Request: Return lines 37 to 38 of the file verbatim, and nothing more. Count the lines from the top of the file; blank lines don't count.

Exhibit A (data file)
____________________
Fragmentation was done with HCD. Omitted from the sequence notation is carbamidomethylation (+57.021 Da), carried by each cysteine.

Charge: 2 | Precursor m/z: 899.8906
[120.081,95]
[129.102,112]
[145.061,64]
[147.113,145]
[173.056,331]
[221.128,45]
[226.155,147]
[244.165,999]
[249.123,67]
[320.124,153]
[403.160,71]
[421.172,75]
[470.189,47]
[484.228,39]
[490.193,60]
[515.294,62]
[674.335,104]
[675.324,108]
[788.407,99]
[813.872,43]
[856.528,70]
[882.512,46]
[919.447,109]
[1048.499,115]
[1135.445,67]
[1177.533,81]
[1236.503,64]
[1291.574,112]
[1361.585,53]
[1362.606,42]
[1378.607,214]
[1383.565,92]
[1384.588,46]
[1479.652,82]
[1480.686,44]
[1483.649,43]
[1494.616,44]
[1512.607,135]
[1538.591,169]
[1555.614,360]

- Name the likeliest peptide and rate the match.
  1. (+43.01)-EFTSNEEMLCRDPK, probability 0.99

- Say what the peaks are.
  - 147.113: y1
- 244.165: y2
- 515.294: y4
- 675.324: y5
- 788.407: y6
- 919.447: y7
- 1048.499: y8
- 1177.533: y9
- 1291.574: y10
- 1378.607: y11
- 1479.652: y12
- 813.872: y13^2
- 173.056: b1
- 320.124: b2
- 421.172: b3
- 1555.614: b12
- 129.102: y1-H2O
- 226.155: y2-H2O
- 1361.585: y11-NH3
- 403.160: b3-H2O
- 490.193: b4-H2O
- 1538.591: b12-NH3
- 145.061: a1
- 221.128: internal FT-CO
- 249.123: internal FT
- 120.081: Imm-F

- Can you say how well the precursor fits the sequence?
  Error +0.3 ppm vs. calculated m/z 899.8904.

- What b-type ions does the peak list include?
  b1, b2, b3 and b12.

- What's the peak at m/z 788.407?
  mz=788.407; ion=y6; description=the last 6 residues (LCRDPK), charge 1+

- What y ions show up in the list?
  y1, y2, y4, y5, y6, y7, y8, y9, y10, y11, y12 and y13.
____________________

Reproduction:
[1480.686,44]
[1483.649,43]